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AETC Airman retires after 43-year Air Force career

  • Published
  • By Ava Leone
  • AETC Public Affairs

In seventh grade, Harry Reese met an Airman for the first time when a young man in Air Force uniform came to his front door to pick up his sister for a date.

Growing up in Columbia, South Carolina, near Fort Jackson.  Reese had never heard of the Air Force before that moment. That was when he decided he would wear that blue uniform one day. Flash forward to September 1980, at 19 years old, Reese enlisted in the Air Force.

Today after a 43-year career in the Air Force, with military and government service combined, Reese retires Jan. 31.

He worked as a traffic management specialist during his entire career. In traffic management, Reese oversaw the movement of people, materials and assets to different duty locations across the world and managed the transportation of Air Force cargo and freight, including personnel deployments, vehicles and equipment for aircraft.

Reese arrived at Air Force Basic Military Training at then Lackland Air Force Base, Texas, in December 1980. He said the lessons he absorbed at BMT transformed his outlook on life, where he set aside his personal interests and instead concentrated his energy on uplifting his unit.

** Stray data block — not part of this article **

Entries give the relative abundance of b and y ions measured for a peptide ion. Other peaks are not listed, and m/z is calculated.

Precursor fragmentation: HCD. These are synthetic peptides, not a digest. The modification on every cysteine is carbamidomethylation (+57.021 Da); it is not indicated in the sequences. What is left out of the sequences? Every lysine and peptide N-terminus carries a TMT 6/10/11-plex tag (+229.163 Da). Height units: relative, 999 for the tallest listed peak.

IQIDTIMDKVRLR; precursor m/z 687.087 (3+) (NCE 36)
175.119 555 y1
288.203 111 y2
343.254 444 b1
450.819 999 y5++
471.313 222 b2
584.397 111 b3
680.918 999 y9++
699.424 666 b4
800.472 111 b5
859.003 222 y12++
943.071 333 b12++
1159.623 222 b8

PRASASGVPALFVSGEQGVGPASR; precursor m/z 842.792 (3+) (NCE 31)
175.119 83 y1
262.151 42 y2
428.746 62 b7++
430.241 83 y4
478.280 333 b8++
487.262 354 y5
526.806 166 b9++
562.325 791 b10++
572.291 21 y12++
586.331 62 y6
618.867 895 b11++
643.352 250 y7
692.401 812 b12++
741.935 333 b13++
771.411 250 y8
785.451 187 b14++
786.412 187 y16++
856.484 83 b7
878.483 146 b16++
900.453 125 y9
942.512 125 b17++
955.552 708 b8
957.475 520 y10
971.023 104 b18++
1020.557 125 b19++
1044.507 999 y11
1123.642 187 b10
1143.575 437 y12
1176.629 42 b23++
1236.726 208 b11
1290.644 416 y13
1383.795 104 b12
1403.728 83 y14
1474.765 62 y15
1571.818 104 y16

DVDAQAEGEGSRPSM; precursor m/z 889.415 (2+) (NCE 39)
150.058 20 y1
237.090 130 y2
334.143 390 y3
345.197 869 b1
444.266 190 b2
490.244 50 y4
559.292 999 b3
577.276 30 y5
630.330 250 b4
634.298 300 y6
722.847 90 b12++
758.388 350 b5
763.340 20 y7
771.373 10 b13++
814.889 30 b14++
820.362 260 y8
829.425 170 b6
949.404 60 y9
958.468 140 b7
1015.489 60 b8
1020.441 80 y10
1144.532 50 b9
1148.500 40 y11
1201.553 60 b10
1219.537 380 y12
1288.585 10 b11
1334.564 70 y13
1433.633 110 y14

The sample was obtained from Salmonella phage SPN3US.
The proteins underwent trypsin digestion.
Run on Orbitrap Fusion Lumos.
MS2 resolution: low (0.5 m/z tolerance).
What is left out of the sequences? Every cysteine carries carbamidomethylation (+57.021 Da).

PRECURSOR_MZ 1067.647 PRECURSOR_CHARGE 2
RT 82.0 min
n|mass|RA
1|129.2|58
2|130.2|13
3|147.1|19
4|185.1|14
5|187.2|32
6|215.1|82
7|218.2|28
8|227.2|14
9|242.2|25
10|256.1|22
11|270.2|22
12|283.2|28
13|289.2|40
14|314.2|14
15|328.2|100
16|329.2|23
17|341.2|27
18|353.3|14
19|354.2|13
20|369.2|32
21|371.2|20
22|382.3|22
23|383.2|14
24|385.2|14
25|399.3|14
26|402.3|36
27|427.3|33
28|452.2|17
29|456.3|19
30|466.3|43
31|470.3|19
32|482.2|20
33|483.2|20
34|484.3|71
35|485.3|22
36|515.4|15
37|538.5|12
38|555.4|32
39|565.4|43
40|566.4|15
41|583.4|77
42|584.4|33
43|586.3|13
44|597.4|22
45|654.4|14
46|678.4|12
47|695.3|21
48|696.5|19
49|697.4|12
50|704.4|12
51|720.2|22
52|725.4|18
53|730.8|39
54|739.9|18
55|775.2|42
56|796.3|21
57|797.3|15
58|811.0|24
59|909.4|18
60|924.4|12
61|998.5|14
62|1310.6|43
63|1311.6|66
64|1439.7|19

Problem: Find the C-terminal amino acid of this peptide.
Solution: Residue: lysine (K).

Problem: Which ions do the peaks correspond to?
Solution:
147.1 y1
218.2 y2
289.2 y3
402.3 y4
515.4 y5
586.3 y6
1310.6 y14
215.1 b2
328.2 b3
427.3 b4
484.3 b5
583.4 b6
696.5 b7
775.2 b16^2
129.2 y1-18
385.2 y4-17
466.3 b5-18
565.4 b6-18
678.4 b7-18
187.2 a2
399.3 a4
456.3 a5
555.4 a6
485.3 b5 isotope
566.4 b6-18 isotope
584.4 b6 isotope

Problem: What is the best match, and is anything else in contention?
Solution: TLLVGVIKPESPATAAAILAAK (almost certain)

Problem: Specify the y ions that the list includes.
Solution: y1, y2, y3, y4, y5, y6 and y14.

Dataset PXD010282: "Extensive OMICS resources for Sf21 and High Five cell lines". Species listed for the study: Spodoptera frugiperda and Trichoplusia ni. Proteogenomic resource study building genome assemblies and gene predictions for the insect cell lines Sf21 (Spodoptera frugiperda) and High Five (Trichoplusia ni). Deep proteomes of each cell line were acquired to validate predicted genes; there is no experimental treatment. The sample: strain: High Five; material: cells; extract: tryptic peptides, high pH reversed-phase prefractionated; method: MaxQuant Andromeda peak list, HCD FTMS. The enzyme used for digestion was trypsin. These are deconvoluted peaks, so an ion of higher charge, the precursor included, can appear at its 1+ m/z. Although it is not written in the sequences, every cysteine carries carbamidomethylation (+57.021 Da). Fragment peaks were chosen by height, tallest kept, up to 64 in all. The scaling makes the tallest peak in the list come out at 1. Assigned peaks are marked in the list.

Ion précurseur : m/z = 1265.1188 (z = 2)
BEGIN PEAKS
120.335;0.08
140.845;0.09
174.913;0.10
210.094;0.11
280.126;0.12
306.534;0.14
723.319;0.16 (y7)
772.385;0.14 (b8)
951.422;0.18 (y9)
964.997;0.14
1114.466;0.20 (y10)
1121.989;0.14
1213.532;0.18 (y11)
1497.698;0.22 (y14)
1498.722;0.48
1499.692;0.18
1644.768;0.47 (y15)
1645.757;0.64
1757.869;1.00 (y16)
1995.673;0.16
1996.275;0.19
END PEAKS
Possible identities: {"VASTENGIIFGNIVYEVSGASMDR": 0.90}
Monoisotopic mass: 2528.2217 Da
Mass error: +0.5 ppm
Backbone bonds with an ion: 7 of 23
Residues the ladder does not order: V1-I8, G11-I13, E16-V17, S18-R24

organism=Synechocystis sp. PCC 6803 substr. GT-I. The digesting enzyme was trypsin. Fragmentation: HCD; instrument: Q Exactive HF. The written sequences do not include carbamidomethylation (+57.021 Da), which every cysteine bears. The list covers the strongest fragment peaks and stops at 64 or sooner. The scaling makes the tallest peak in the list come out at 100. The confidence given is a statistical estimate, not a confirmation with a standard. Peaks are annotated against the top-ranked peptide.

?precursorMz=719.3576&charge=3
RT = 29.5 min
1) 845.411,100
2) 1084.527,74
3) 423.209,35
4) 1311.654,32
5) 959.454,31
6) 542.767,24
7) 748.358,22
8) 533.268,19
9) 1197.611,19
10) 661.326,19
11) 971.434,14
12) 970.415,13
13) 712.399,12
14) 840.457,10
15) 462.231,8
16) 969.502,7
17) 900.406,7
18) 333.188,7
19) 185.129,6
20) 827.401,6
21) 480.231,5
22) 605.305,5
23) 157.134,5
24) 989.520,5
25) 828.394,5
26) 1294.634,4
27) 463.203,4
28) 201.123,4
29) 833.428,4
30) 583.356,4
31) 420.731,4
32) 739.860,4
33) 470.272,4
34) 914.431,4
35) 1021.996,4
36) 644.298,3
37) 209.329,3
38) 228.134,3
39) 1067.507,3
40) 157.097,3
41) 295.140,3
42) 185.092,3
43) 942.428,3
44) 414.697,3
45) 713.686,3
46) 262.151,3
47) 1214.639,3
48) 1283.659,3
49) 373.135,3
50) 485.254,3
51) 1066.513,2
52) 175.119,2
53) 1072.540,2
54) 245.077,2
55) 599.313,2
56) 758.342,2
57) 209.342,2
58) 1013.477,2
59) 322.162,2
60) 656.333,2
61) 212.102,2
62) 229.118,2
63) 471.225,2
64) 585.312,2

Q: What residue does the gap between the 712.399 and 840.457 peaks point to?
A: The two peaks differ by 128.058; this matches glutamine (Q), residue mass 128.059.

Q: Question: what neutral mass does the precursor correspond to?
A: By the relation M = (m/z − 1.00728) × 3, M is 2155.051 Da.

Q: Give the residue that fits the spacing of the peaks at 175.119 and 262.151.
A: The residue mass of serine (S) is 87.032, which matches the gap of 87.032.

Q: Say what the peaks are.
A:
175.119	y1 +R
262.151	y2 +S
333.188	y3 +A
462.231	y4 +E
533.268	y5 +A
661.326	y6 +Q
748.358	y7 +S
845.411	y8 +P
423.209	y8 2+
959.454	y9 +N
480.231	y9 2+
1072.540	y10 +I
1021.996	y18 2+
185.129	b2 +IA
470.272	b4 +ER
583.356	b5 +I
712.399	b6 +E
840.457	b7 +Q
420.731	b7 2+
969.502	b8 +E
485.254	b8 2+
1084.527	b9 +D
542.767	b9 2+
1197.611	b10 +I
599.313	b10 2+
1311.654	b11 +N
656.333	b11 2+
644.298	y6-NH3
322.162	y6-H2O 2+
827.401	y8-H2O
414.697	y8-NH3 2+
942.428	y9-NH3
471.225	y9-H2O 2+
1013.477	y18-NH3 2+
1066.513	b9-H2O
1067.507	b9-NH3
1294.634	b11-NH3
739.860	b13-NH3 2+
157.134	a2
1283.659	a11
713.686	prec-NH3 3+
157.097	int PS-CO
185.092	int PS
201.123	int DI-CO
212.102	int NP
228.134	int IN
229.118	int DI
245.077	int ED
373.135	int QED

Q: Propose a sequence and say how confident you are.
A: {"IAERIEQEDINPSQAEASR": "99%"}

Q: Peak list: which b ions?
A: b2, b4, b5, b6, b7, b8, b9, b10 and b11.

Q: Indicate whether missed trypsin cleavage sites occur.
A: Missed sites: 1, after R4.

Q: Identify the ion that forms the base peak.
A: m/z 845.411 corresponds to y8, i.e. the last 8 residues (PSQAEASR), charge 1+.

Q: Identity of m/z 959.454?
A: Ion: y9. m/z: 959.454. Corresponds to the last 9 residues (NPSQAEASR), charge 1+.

“By the time I graduated BMT in February 1981, I had transformed from a teenager into an Airman,” he said.

“I can still see it in my mind, how we all showed up with our different looks from our diverse backgrounds. And within two days, we had haircuts and we all looked alike. We were all put into platoons, columns of four. Walking together and learning to march together in unison to where we had one sound. I’ll never forget that,” Reese said. “Eventually it dawned on me that we were all marching together and you only heard one sound, our heels digging into the concrete. Everything we did was based on that concept. No more individuals. You morphed into a team, and we graduated as an honor flight.”

Reese tells people to join the Air Force if they want to find a career where they can evolve, while contributing to a cause greater than themselves.

“I do advocate for the Air Force because it is a great way of life. I know that's cliche, but it truly is. It gives you the opportunity to learn a craft and then nurture that craft. You can … as you progress in your career, become a subject matter expert in what you do, because you're charged with learning that job and doing that job every day,” Reese said. “I share with people that if you ever want to put yourself in a position where you can chase success, but also be a part of a larger collective, then the Air Force is for you. The service you provide is to the country, you are literally serving the American public. And I take great pride in that.”